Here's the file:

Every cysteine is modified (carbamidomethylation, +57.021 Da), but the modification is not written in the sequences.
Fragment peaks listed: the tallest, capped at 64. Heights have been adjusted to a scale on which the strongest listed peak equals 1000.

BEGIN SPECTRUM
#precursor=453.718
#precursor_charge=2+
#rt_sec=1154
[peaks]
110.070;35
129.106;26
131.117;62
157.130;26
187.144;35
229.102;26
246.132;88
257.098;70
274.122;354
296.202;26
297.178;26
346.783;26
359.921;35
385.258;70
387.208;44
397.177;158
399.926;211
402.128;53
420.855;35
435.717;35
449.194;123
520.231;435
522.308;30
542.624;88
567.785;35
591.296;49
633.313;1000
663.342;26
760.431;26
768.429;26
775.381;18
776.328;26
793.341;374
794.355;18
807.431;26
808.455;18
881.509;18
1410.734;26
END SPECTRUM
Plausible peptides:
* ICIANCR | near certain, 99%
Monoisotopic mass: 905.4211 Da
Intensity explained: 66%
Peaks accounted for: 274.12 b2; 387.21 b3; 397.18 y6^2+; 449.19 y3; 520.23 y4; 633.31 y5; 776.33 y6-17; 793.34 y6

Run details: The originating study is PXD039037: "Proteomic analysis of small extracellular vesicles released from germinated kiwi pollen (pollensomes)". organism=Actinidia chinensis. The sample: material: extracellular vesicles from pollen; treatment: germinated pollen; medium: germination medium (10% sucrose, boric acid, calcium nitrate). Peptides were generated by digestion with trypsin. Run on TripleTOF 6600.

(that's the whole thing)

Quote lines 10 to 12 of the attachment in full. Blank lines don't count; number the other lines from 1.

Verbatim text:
131.117;62
157.130;26
187.144;35